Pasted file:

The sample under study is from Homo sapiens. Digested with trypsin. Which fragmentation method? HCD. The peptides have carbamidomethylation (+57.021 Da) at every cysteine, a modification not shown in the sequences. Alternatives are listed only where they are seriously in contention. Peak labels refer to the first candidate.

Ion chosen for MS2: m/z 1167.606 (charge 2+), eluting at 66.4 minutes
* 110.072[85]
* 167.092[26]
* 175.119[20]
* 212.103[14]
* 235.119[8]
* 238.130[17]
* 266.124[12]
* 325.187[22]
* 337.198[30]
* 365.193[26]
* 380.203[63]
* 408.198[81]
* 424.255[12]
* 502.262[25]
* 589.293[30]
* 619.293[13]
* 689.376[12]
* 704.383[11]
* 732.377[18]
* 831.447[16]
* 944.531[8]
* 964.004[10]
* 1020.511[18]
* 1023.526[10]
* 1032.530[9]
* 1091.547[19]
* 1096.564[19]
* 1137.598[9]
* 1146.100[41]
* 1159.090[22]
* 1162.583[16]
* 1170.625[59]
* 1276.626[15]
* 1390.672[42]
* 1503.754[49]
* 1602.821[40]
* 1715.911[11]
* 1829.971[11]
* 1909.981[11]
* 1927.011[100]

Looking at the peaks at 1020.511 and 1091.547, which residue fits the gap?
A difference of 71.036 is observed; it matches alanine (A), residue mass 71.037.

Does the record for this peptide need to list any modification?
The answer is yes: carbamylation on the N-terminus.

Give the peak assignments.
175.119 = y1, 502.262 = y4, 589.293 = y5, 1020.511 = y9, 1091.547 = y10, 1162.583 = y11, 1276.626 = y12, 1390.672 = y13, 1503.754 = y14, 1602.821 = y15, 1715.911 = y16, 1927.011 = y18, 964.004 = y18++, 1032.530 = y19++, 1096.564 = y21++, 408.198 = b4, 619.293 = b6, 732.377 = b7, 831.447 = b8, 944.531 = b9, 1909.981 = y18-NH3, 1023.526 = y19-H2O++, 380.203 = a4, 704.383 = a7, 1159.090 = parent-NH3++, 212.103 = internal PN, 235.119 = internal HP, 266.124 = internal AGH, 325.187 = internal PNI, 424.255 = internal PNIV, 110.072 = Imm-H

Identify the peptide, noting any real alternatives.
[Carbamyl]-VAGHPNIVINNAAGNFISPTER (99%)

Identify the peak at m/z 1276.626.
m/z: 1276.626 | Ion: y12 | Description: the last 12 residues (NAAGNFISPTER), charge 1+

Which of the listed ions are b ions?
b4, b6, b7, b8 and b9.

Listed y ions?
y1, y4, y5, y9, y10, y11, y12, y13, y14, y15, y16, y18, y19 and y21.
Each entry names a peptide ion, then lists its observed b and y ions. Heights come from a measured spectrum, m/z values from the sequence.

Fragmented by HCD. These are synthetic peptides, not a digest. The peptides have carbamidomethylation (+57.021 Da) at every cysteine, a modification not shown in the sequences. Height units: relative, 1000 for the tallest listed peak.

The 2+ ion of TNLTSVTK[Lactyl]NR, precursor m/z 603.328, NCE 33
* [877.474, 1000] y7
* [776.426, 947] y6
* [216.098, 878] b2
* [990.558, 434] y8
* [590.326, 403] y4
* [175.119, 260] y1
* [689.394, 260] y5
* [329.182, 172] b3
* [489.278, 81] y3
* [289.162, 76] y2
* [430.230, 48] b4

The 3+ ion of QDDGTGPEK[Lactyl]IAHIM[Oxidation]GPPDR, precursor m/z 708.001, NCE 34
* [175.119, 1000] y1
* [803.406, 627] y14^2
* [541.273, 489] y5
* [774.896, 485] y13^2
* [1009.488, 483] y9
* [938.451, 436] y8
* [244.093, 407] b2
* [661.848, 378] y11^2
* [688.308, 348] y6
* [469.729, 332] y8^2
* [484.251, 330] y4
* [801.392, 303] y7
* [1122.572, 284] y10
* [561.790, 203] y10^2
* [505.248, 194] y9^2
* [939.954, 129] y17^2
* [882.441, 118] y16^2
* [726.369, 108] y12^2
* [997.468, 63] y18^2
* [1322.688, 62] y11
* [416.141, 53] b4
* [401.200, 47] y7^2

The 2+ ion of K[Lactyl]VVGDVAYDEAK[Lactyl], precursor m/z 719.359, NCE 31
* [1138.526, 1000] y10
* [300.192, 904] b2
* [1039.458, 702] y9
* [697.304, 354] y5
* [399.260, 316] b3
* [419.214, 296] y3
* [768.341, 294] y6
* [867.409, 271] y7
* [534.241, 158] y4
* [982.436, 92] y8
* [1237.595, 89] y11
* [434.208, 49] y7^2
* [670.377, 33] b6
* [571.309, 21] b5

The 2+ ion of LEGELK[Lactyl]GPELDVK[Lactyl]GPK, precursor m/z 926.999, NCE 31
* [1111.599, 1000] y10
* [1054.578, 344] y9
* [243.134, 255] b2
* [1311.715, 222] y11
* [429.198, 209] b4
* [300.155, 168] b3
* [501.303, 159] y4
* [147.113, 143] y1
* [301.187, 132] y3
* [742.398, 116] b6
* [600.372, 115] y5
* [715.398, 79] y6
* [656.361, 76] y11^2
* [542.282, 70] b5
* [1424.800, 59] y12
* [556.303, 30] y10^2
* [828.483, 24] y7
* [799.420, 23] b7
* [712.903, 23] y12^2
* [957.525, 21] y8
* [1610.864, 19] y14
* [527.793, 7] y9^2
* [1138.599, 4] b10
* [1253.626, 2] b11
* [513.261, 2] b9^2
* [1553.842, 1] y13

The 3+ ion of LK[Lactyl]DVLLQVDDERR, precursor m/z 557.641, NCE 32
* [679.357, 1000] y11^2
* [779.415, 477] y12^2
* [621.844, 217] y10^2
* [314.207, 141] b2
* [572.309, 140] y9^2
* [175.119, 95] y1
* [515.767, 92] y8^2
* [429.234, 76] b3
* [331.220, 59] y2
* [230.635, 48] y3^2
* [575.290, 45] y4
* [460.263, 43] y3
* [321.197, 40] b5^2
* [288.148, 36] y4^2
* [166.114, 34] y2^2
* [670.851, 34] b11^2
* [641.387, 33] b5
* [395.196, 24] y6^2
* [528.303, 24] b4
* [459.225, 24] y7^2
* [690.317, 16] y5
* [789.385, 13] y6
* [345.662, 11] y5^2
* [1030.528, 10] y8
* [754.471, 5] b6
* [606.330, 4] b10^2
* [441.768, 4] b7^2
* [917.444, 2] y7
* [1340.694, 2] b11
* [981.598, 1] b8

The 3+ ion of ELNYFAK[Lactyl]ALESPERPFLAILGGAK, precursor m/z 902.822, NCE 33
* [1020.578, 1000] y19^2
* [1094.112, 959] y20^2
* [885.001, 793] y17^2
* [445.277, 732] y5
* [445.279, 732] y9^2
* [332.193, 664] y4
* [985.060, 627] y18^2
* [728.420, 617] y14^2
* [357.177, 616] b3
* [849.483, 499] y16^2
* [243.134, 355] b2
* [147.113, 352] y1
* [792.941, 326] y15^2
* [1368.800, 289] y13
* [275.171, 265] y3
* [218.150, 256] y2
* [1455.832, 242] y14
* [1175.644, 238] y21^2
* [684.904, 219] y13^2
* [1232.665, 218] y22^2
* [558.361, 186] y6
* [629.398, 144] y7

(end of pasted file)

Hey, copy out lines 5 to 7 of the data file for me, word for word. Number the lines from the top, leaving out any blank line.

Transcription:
* 175.119[20]
* 212.103[14]
* 235.119[8]